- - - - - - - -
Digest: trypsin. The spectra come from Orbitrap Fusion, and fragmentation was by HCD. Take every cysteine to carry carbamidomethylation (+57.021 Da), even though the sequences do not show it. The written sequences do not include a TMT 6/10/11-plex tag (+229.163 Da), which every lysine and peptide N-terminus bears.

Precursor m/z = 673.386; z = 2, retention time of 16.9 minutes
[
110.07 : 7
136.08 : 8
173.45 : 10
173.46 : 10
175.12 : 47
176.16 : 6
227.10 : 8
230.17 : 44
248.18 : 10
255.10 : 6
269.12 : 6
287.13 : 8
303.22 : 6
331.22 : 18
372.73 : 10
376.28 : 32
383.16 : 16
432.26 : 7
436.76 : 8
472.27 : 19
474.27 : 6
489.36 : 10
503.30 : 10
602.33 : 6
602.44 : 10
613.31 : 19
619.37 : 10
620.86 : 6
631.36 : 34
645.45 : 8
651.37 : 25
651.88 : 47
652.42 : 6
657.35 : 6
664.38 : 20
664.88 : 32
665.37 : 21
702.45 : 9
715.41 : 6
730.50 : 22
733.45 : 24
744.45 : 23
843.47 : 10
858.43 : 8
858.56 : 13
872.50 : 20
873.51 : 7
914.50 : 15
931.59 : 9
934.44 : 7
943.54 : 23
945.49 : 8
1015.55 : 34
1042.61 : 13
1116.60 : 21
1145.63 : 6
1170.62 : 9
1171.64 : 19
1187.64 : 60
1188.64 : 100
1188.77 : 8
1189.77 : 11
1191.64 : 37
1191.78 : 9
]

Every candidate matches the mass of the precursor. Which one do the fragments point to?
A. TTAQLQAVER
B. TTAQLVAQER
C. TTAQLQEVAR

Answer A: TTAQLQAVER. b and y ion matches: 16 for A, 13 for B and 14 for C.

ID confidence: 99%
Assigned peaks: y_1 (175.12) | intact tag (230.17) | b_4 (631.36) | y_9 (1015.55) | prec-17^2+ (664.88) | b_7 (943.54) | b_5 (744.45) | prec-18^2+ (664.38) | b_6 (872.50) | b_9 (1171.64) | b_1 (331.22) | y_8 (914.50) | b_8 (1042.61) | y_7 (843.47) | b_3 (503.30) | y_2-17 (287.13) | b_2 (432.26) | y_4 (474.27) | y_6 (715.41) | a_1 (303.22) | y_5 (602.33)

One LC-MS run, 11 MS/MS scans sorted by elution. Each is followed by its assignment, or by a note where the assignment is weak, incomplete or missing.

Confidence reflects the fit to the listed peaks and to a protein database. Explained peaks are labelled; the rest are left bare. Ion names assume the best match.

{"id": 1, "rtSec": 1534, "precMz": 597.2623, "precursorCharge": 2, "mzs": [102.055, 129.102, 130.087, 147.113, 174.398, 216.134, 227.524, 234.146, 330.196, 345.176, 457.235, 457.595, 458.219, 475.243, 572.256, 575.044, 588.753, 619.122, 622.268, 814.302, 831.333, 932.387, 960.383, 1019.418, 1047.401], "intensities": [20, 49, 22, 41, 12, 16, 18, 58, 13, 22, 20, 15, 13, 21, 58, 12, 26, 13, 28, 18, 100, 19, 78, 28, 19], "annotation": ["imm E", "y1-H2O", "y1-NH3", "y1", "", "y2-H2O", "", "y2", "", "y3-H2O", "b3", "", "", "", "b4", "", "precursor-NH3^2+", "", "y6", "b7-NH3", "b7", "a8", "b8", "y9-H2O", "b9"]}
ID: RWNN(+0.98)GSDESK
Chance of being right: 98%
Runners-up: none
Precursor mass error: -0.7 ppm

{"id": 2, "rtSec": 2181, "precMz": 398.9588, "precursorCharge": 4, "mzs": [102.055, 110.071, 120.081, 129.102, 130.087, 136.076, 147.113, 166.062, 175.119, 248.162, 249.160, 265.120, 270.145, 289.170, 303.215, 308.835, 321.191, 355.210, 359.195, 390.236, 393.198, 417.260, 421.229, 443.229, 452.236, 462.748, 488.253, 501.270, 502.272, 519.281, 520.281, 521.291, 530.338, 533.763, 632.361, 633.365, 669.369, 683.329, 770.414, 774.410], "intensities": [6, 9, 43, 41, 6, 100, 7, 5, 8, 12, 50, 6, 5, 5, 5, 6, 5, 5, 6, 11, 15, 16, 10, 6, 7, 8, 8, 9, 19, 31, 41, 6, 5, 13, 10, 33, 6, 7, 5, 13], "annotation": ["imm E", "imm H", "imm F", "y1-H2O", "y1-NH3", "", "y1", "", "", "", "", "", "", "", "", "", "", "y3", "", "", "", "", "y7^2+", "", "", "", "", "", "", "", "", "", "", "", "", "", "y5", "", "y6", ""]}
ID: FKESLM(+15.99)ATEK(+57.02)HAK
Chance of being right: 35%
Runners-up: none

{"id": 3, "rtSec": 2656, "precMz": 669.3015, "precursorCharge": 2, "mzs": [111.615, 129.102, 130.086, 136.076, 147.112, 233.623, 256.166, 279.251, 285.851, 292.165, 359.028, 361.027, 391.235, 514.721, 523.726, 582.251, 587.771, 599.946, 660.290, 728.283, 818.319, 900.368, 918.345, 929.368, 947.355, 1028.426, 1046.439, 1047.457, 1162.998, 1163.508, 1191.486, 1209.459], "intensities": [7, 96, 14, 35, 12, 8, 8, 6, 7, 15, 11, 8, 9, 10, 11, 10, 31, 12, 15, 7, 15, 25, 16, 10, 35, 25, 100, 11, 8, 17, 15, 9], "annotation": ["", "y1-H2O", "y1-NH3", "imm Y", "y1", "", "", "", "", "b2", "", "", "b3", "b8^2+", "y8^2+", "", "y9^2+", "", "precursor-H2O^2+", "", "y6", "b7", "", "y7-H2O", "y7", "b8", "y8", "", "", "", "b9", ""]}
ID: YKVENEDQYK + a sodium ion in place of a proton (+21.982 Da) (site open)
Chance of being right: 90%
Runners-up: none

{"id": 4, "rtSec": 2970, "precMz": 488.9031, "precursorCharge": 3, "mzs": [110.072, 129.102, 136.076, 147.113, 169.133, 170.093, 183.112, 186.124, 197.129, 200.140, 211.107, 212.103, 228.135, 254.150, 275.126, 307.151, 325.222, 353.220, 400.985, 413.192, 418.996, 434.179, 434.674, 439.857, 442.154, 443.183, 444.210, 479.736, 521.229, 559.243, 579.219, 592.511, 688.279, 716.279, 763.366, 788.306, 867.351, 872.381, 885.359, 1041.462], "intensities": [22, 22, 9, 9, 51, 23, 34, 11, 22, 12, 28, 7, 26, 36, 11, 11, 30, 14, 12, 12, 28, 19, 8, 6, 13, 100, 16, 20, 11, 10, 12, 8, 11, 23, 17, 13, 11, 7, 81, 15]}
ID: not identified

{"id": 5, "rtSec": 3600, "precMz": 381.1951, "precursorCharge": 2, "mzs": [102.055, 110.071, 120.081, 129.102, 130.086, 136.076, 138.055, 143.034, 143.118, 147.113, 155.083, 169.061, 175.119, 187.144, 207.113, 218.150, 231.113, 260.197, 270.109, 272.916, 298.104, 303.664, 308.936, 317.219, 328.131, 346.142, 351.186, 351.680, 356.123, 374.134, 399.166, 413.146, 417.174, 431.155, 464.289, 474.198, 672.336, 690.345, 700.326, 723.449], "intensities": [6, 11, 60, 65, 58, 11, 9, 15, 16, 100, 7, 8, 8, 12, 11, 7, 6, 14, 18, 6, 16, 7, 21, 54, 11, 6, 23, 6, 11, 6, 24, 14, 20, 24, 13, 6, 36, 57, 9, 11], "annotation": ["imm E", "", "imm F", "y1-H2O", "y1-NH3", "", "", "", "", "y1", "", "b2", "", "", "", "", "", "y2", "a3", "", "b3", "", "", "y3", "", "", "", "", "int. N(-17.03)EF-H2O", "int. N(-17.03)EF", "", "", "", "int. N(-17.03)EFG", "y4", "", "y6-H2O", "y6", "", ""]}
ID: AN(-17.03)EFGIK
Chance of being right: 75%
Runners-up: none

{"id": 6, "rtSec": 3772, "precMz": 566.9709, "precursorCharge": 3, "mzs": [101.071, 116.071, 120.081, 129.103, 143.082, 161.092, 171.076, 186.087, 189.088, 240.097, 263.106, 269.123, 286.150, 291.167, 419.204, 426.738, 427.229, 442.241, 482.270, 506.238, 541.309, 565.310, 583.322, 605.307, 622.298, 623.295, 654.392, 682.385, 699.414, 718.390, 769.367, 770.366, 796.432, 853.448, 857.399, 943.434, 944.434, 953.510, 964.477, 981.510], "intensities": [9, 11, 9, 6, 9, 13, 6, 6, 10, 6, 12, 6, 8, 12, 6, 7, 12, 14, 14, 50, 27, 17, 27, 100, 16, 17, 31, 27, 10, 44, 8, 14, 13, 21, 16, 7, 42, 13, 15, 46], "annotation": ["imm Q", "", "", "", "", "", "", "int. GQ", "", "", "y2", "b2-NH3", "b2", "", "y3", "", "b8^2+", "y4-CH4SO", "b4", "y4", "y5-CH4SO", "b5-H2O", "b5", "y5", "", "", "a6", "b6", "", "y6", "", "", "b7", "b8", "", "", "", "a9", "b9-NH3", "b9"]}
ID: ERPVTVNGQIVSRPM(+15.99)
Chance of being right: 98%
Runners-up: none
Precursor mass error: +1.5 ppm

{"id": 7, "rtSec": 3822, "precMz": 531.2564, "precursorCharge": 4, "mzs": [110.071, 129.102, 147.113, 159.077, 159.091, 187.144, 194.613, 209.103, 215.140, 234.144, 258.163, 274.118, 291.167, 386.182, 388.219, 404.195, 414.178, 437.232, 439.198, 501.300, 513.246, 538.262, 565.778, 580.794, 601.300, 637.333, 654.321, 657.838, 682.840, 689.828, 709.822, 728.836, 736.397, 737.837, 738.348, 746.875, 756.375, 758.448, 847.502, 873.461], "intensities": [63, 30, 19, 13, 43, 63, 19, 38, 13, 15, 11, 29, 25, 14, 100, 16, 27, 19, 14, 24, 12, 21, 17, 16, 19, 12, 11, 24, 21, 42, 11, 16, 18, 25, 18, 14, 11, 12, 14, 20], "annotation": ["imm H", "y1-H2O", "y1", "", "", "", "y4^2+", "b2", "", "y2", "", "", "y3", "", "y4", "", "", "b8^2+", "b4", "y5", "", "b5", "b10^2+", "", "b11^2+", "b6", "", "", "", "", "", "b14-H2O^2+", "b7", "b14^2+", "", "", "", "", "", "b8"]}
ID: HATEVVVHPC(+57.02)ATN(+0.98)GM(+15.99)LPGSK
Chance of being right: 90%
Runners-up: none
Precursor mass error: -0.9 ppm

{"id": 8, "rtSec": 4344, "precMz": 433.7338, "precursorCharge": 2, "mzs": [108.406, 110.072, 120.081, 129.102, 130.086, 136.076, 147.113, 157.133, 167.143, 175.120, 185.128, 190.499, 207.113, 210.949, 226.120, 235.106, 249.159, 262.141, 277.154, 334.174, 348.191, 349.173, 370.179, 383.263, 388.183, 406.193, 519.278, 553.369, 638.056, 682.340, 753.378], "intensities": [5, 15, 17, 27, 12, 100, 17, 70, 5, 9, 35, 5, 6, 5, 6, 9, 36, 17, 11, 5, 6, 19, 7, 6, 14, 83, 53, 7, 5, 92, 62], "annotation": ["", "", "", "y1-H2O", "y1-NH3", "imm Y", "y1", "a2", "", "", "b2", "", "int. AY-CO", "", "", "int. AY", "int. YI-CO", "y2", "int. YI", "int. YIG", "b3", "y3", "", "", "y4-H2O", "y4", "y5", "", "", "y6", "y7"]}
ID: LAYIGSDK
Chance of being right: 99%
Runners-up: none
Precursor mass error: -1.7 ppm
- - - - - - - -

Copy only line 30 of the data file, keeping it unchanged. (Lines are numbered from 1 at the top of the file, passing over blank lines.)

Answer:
619.37 : 10